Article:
Braun is back: Why it’s bad for baseball; and why it shouldn’t bother the Cardinals

A mostly predictable storyline in Major League Baseball has been emphatically turned upside down. Milwaukee Brewers outfield and reigning National League MVP Ryan Braun has become the first player in MLB history to win an appeal following a failed drug test. It’s a shocking ending to a story we’ve heard time and time again over the past decade. Player “A” is accused, or tests positive for, taking substance “B.” Player A denies taking substance B, the fans and media roll their eyes, and in the end, player A is found guilty (Manny Ramirez and Rafael Palmeiro), admits guilt (Mark McGwire), or at the very least looks really bad in a court of law (Roger Clemens and Barry Bonds).

Obviously, this is great news for Braun. The last thing he wanted to do coming off an MVP season was to have it tainted by a 50-game suspension for using performance enhancing drugs. For the time being, it’s unclear whether or not his successful appeal will fully repair his reputation. ESPN is citing sources who say the appeal was granted not because the positive test results were inaccurate, but rather because the process of shipping the test to the lab was delayed. We’ll have to wait and hear both sides of the story, but for now, Braun will at least have the stain of a steroids-related suspension removed from his resume’ and will not have to sit out the first 50 games of the 2012 season.

Why the ruling is bad for baseball

Major League Baseball released an angry statement Thursday night in response to the Braun ruling, and it’s easy to understand why. With this breakthrough, much of the progress MLB has made to change the public perception has been undone. Though the testing isn’t perfect, and has yet to include a way to test for HGH (human growth hormones), the public perception is that the game has been significantly cleaned up. Players don’t appear to be as “juiced” anymore, and home run totals have been in decline throughout the league. Gone are the days when 4+ players reached the 50+ homerun mark in the same season. Players, including Braun himself, publicly encouraged other players who tested positive for a banned substance to come clean, be honest, and ask for forgiveness in lieu of denying their steroid use. But now that Braun has broken the mold with his appeal, players will no longer be apologetic, and can hide behind the shield of a potentially “inaccurate” drug testing system.

Here’s the statement from MLB:

“Major League Baseball considers the obligations of the Joint Drug Prevention and Treatment Program essential to the integrity of our game, our Clubs and all of the players who take the field. It has always been Major League Baseball’s position that no matter who tests positive, we will exhaust all avenues in pursuit of the appropriate discipline. We have been true to that position in every instance, because baseball fans deserve nothing less.

“As a part of our drug testing program, the Commissioner’s Office and the Players Association agreed to a neutral third party review for instances that are under dispute.  While we have always respected that process, Major League Baseball vehemently disagrees with the decision rendered today by arbitrator Shyam Das.”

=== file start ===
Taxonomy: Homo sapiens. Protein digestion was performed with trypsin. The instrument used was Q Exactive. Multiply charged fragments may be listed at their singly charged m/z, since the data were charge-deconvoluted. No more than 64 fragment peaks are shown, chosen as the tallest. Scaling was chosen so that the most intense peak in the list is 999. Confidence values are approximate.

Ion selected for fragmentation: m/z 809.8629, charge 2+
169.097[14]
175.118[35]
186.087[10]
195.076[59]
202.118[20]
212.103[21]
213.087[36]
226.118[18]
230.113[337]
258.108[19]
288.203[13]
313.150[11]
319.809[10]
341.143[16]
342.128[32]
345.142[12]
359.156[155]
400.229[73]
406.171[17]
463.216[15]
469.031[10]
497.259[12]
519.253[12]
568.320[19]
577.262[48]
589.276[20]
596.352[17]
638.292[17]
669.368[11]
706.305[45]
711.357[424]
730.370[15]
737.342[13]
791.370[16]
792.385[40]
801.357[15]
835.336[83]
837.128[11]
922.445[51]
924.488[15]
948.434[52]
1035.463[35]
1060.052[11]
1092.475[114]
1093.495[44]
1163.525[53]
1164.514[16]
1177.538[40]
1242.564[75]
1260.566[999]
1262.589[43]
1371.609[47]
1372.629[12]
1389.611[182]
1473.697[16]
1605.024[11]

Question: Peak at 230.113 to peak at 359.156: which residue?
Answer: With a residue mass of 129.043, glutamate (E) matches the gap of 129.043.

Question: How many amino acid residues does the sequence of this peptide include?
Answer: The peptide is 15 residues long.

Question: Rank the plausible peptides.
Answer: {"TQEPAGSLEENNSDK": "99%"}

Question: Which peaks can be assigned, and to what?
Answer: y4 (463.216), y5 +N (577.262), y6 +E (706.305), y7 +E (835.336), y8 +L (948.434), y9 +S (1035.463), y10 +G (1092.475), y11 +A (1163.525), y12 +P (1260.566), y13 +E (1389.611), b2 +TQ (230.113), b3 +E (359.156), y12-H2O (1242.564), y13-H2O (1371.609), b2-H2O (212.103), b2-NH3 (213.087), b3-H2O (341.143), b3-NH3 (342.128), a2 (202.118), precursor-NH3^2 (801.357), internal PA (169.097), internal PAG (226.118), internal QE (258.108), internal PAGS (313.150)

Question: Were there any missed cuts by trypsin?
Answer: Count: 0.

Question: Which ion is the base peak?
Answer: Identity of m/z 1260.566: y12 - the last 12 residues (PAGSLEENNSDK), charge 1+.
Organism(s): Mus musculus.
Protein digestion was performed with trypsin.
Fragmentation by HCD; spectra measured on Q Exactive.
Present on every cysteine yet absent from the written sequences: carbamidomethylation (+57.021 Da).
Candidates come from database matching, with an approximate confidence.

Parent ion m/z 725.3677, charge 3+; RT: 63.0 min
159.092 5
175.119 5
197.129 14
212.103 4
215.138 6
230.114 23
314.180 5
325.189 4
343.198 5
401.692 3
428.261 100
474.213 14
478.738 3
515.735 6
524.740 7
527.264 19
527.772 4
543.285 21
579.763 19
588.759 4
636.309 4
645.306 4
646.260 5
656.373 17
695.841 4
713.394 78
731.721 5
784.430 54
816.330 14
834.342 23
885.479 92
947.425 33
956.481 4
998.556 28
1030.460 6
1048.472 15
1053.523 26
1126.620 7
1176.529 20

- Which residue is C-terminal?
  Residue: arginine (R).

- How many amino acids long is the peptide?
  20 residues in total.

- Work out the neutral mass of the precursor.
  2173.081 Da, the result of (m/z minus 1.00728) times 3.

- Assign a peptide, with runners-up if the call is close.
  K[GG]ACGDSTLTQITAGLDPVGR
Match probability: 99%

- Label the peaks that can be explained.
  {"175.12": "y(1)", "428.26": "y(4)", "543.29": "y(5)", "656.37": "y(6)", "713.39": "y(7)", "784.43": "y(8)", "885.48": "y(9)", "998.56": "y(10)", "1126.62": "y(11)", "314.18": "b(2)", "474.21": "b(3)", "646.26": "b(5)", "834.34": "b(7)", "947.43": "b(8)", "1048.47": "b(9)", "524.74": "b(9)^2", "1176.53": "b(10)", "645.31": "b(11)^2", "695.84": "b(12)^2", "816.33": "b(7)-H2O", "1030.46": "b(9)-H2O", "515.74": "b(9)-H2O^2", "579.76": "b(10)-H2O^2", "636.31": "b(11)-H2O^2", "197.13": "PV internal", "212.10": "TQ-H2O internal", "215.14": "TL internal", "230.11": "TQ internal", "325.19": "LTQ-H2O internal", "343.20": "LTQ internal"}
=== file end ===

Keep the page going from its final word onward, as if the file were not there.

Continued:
If Braun really is innocent and didn’t take any performance-enhancing substance, this situation really is a shame for him. But regardless of whether he’s clean or not, this is an absolute disaster for baseball.

Why the ruling shouldn’t bother the St. Louis Cardinals

You might be familiar with a term that’s tossed around from time to time by players and management within the Cardinals organization: “The Cardinal Way.” It’s a term that embodies a number of things, from playing hard and battling until the final strike (or in some cases, the final strike…twice) to simply playing the game the right way. And it’s that simple philosophy that will help them stay focused and driven to overcome the Milwaukee Brewers this year despite an unprecedented ruling that will allow their best player, a person who tested positive for a banned substance, to avoid a 50-game suspension.

During the 2006 World Series, the Cardinals were faced with a moral dilemma in the early stages of Game 2. Detroit Tigers pitch, Kenny Rogers, was caught red-handed with pine tar illegally placed on the palm of his hand. Baseball rules call for pitchers who use pine tar to be automatically ejected from the game, the same way batters are ejected for using a corked bat. Now how much of an advantage Rogers was really getting from that pine tar is unclear, but instead of asking the umpire to inspect (and eject) the Tigers’ starting pitcher, Cardinals manager Tony La Russa simply asked the umpire to have Rogers remove whatever was on his hand and continue on.

Talk about taking the high road.

Rogers went on to pitch 8 innings of shutout baseball, and the Cardinals lost Game 2 to the Tigers. The Cardinals then went on to win the next three games straight to claim the 2006 World Series.

If you believe in the WAR statistic (wins above replacement), that’s essentially a decision that will net the Brewers 2-3 wins the Brewers otherwise would not have had while Braun was out of the lineup (Braun’s WAR was 7.8 in 2011). Now consider that Braun would’ve missed six games against the Cardinals during his 50 game suspension.

Again, the Cardinals will be taking the high road. You shouldn’t expect to hear any whining from their side during Spring Training or during the first two months of the season. But don’t be surprised if the Cardinals privately use it as a little extra motivation.

The Brewers better be ready come April 6th.

Leave a Reply

This site uses Akismet to reduce spam. Learn how your comment data is processed.

%d bloggers like this: